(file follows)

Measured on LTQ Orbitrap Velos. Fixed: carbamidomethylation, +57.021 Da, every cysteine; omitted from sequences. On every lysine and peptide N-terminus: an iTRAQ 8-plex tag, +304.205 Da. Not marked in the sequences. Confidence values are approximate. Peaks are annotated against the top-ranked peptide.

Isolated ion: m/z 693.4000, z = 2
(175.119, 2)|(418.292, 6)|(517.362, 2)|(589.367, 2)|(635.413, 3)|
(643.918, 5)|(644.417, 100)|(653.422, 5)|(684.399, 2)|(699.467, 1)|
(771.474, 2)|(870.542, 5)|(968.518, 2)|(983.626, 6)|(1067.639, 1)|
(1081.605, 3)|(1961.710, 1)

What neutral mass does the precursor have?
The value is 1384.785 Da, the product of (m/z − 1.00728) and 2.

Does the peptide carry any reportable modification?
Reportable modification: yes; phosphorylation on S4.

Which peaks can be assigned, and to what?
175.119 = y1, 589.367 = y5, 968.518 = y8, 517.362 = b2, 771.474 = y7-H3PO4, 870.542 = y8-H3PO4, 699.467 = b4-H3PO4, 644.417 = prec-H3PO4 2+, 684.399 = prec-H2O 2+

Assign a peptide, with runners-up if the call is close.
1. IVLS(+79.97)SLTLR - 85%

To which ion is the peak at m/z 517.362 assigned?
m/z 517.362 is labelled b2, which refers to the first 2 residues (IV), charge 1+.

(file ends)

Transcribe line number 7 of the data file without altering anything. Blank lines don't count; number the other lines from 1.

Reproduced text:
What neutral mass does the precursor have?